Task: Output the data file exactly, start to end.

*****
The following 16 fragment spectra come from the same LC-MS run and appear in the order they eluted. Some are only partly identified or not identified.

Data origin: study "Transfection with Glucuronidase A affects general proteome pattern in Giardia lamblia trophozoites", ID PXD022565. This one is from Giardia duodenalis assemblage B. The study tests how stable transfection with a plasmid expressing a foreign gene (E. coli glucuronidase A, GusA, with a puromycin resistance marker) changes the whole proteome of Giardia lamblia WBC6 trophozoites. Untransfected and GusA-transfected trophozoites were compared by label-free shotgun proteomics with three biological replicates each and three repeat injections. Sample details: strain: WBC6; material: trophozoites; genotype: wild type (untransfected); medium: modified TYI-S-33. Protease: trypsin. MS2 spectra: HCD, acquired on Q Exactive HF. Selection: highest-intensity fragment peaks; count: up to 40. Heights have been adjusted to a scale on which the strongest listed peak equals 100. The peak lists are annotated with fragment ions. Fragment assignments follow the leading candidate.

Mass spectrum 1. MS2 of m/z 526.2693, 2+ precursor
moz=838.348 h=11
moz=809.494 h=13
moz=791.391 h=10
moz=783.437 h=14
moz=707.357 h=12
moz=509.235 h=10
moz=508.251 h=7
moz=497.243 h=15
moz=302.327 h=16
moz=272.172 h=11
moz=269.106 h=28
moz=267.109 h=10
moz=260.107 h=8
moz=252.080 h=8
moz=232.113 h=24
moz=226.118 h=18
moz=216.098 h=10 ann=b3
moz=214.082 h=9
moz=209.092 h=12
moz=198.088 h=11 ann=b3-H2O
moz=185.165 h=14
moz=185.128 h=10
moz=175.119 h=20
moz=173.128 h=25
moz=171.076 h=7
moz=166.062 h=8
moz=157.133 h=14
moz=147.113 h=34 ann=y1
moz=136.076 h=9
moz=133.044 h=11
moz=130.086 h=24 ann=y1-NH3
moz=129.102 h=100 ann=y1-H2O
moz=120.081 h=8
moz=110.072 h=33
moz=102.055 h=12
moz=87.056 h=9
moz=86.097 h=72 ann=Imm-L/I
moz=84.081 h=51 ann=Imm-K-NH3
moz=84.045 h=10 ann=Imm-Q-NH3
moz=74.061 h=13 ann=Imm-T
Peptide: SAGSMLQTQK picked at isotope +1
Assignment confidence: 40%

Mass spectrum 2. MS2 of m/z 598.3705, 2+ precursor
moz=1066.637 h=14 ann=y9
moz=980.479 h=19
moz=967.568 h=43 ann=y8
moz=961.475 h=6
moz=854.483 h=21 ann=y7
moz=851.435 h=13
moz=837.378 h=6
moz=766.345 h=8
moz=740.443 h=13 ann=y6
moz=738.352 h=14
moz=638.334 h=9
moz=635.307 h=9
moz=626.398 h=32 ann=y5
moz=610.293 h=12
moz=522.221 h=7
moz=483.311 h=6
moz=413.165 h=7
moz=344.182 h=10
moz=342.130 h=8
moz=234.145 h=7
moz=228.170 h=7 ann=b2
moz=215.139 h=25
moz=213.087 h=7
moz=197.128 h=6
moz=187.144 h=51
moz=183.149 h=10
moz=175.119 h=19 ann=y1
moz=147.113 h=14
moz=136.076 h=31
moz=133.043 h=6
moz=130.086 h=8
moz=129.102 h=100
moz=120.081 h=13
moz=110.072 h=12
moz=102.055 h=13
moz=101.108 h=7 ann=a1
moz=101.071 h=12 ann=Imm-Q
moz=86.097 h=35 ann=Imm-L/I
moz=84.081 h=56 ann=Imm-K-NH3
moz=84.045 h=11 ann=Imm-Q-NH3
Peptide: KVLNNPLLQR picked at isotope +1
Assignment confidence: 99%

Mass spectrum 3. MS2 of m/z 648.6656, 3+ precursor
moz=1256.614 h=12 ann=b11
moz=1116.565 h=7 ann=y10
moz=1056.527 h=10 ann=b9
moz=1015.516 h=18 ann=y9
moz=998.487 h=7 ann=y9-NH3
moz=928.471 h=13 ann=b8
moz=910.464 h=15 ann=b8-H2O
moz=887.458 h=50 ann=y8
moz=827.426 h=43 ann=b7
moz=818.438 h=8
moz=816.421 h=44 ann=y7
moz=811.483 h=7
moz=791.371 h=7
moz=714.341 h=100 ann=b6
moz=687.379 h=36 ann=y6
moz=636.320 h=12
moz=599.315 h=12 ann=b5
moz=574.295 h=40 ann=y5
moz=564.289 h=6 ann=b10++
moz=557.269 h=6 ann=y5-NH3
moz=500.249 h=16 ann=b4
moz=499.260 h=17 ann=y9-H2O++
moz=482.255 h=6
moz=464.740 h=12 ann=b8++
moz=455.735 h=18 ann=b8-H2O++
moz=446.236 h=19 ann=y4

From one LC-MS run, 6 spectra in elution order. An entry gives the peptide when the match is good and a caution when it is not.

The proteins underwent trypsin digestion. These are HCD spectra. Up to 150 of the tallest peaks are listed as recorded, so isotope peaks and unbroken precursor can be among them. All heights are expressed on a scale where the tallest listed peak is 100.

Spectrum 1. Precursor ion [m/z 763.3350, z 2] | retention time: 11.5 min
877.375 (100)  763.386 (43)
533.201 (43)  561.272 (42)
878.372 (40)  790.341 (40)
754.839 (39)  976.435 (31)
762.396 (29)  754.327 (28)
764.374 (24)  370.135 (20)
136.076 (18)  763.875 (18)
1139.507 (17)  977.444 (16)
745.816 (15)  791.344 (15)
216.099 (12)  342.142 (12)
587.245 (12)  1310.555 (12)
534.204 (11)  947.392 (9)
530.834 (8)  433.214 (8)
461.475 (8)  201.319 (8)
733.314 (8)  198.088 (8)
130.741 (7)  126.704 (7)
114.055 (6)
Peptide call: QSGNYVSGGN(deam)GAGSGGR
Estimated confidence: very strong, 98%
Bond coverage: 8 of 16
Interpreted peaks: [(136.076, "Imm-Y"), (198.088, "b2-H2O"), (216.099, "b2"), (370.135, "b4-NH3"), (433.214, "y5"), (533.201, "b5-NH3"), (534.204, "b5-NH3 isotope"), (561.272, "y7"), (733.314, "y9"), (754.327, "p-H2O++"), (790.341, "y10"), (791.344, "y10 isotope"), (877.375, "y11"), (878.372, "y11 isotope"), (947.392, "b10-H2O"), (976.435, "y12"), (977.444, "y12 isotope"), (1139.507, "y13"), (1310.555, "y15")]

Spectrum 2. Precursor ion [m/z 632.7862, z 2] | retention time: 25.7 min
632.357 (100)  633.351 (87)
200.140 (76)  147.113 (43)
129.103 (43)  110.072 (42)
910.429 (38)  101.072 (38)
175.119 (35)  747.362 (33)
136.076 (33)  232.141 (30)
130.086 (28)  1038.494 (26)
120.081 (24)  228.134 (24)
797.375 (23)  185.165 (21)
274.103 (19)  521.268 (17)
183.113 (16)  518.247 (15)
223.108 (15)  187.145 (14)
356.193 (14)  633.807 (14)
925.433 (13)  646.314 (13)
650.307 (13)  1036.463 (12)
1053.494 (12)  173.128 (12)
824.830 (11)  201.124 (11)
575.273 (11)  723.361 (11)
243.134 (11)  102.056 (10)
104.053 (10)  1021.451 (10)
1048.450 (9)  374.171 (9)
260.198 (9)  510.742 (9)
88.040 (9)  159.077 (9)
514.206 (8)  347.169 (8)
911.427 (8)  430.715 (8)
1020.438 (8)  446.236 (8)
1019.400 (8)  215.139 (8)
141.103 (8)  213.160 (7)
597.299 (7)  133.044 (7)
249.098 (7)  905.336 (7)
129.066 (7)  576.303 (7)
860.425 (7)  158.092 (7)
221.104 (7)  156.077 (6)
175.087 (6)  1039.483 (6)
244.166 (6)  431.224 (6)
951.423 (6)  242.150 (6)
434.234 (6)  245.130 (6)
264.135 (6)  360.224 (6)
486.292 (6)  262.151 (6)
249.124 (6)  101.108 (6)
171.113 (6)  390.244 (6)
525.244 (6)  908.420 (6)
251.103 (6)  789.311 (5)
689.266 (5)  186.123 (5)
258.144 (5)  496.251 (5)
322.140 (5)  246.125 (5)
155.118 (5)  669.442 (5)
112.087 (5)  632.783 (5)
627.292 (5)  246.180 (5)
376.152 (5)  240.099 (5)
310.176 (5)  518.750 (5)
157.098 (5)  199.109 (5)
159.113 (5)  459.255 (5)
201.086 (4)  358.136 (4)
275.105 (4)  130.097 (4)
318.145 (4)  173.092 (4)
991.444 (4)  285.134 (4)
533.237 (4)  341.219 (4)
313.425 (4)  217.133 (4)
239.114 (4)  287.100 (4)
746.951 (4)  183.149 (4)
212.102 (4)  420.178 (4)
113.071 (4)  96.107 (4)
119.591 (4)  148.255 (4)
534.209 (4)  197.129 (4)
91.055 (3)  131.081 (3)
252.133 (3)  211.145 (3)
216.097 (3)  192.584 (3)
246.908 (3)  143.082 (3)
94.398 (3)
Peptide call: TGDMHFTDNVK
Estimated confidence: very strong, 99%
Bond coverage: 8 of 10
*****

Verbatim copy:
The following 16 fragment spectra come from the same LC-MS run and appear in the order they eluted. Some are only partly identified or not identified.

Data origin: study "Transfection with Glucuronidase A affects general proteome pattern in Giardia lamblia trophozoites", ID PXD022565. This one is from Giardia duodenalis assemblage B. The study tests how stable transfection with a plasmid expressing a foreign gene (E. coli glucuronidase A, GusA, with a puromycin resistance marker) changes the whole proteome of Giardia lamblia WBC6 trophozoites. Untransfected and GusA-transfected trophozoites were compared by label-free shotgun proteomics with three biological replicates each and three repeat injections. Sample details: strain: WBC6; material: trophozoites; genotype: wild type (untransfected); medium: modified TYI-S-33. Protease: trypsin. MS2 spectra: HCD, acquired on Q Exactive HF. Selection: highest-intensity fragment peaks; count: up to 40. Heights have been adjusted to a scale on which the strongest listed peak equals 100. The peak lists are annotated with fragment ions. Fragment assignments follow the leading candidate.

Mass spectrum 1. MS2 of m/z 526.2693, 2+ precursor
moz=838.348 h=11
moz=809.494 h=13
moz=791.391 h=10
moz=783.437 h=14
moz=707.357 h=12
moz=509.235 h=10
moz=508.251 h=7
moz=497.243 h=15
moz=302.327 h=16
moz=272.172 h=11
moz=269.106 h=28
moz=267.109 h=10
moz=260.107 h=8
moz=252.080 h=8
moz=232.113 h=24
moz=226.118 h=18
moz=216.098 h=10 ann=b3
moz=214.082 h=9
moz=209.092 h=12
moz=198.088 h=11 ann=b3-H2O
moz=185.165 h=14
moz=185.128 h=10
moz=175.119 h=20
moz=173.128 h=25
moz=171.076 h=7
moz=166.062 h=8
moz=157.133 h=14
moz=147.113 h=34 ann=y1
moz=136.076 h=9
moz=133.044 h=11
moz=130.086 h=24 ann=y1-NH3
moz=129.102 h=100 ann=y1-H2O
moz=120.081 h=8
moz=110.072 h=33
moz=102.055 h=12
moz=87.056 h=9
moz=86.097 h=72 ann=Imm-L/I
moz=84.081 h=51 ann=Imm-K-NH3
moz=84.045 h=10 ann=Imm-Q-NH3
moz=74.061 h=13 ann=Imm-T
Peptide: SAGSMLQTQK picked at isotope +1
Assignment confidence: 40%

Mass spectrum 2. MS2 of m/z 598.3705, 2+ precursor
moz=1066.637 h=14 ann=y9
moz=980.479 h=19
moz=967.568 h=43 ann=y8
moz=961.475 h=6
moz=854.483 h=21 ann=y7
moz=851.435 h=13
moz=837.378 h=6
moz=766.345 h=8
moz=740.443 h=13 ann=y6
moz=738.352 h=14
moz=638.334 h=9
moz=635.307 h=9
moz=626.398 h=32 ann=y5
moz=610.293 h=12
moz=522.221 h=7
moz=483.311 h=6
moz=413.165 h=7
moz=344.182 h=10
moz=342.130 h=8
moz=234.145 h=7
moz=228.170 h=7 ann=b2
moz=215.139 h=25
moz=213.087 h=7
moz=197.128 h=6
moz=187.144 h=51
moz=183.149 h=10
moz=175.119 h=19 ann=y1
moz=147.113 h=14
moz=136.076 h=31
moz=133.043 h=6
moz=130.086 h=8
moz=129.102 h=100
moz=120.081 h=13
moz=110.072 h=12
moz=102.055 h=13
moz=101.108 h=7 ann=a1
moz=101.071 h=12 ann=Imm-Q
moz=86.097 h=35 ann=Imm-L/I
moz=84.081 h=56 ann=Imm-K-NH3
moz=84.045 h=11 ann=Imm-Q-NH3
Peptide: KVLNNPLLQR picked at isotope +1
Assignment confidence: 99%

Mass spectrum 3. MS2 of m/z 648.6656, 3+ precursor
moz=1256.614 h=12 ann=b11
moz=1116.565 h=7 ann=y10
moz=1056.527 h=10 ann=b9
moz=1015.516 h=18 ann=y9
moz=998.487 h=7 ann=y9-NH3
moz=928.471 h=13 ann=b8
moz=910.464 h=15 ann=b8-H2O
moz=887.458 h=50 ann=y8
moz=827.426 h=43 ann=b7
moz=818.438 h=8
moz=816.421 h=44 ann=y7
moz=811.483 h=7
moz=791.371 h=7
moz=714.341 h=100 ann=b6
moz=687.379 h=36 ann=y6
moz=636.320 h=12
moz=599.315 h=12 ann=b5
moz=574.295 h=40 ann=y5
moz=564.289 h=6 ann=b10++
moz=557.269 h=6 ann=y5-NH3
moz=500.249 h=16 ann=b4
moz=499.260 h=17 ann=y9-H2O++
moz=482.255 h=6
moz=464.740 h=12 ann=b8++
moz=455.735 h=18 ann=b8-H2O++
moz=446.236 h=19 ann=y4

From one LC-MS run, 6 spectra in elution order. An entry gives the peptide when the match is good and a caution when it is not.

The proteins underwent trypsin digestion. These are HCD spectra. Up to 150 of the tallest peaks are listed as recorded, so isotope peaks and unbroken precursor can be among them. All heights are expressed on a scale where the tallest listed peak is 100.

Spectrum 1. Precursor ion [m/z 763.3350, z 2] | retention time: 11.5 min
877.375 (100)  763.386 (43)
533.201 (43)  561.272 (42)
878.372 (40)  790.341 (40)
754.839 (39)  976.435 (31)
762.396 (29)  754.327 (28)
764.374 (24)  370.135 (20)
136.076 (18)  763.875 (18)
1139.507 (17)  977.444 (16)
745.816 (15)  791.344 (15)
216.099 (12)  342.142 (12)
587.245 (12)  1310.555 (12)
534.204 (11)  947.392 (9)
530.834 (8)  433.214 (8)
461.475 (8)  201.319 (8)
733.314 (8)  198.088 (8)
130.741 (7)  126.704 (7)
114.055 (6)
Peptide call: QSGNYVSGGN(deam)GAGSGGR
Estimated confidence: very strong, 98%
Bond coverage: 8 of 16
Interpreted peaks: [(136.076, "Imm-Y"), (198.088, "b2-H2O"), (216.099, "b2"), (370.135, "b4-NH3"), (433.214, "y5"), (533.201, "b5-NH3"), (534.204, "b5-NH3 isotope"), (561.272, "y7"), (733.314, "y9"), (754.327, "p-H2O++"), (790.341, "y10"), (791.344, "y10 isotope"), (877.375, "y11"), (878.372, "y11 isotope"), (947.392, "b10-H2O"), (976.435, "y12"), (977.444, "y12 isotope"), (1139.507, "y13"), (1310.555, "y15")]

Spectrum 2. Precursor ion [m/z 632.7862, z 2] | retention time: 25.7 min
632.357 (100)  633.351 (87)
200.140 (76)  147.113 (43)
129.103 (43)  110.072 (42)
910.429 (38)  101.072 (38)
175.119 (35)  747.362 (33)
136.076 (33)  232.141 (30)
130.086 (28)  1038.494 (26)
120.081 (24)  228.134 (24)
797.375 (23)  185.165 (21)
274.103 (19)  521.268 (17)
183.113 (16)  518.247 (15)
223.108 (15)  187.145 (14)
356.193 (14)  633.807 (14)
925.433 (13)  646.314 (13)
650.307 (13)  1036.463 (12)
1053.494 (12)  173.128 (12)
824.830 (11)  201.124 (11)
575.273 (11)  723.361 (11)
243.134 (11)  102.056 (10)
104.053 (10)  1021.451 (10)
1048.450 (9)  374.171 (9)
260.198 (9)  510.742 (9)
88.040 (9)  159.077 (9)
514.206 (8)  347.169 (8)
911.427 (8)  430.715 (8)
1020.438 (8)  446.236 (8)
1019.400 (8)  215.139 (8)
141.103 (8)  213.160 (7)
597.299 (7)  133.044 (7)
249.098 (7)  905.336 (7)
129.066 (7)  576.303 (7)
860.425 (7)  158.092 (7)
221.104 (7)  156.077 (6)
175.087 (6)  1039.483 (6)
244.166 (6)  431.224 (6)
951.423 (6)  242.150 (6)
434.234 (6)  245.130 (6)
264.135 (6)  360.224 (6)
486.292 (6)  262.151 (6)
249.124 (6)  101.108 (6)
171.113 (6)  390.244 (6)
525.244 (6)  908.420 (6)
251.103 (6)  789.311 (5)
689.266 (5)  186.123 (5)
258.144 (5)  496.251 (5)
322.140 (5)  246.125 (5)
155.118 (5)  669.442 (5)
112.087 (5)  632.783 (5)
627.292 (5)  246.180 (5)
376.152 (5)  240.099 (5)
310.176 (5)  518.750 (5)
157.098 (5)  199.109 (5)
159.113 (5)  459.255 (5)
201.086 (4)  358.136 (4)
275.105 (4)  130.097 (4)
318.145 (4)  173.092 (4)
991.444 (4)  285.134 (4)
533.237 (4)  341.219 (4)
313.425 (4)  217.133 (4)
239.114 (4)  287.100 (4)
746.951 (4)  183.149 (4)
212.102 (4)  420.178 (4)
113.071 (4)  96.107 (4)
119.591 (4)  148.255 (4)
534.209 (4)  197.129 (4)
91.055 (3)  131.081 (3)
252.133 (3)  211.145 (3)
216.097 (3)  192.584 (3)
246.908 (3)  143.082 (3)
94.398 (3)
Peptide call: TGDMHFTDNVK
Estimated confidence: very strong, 99%
Bond coverage: 8 of 10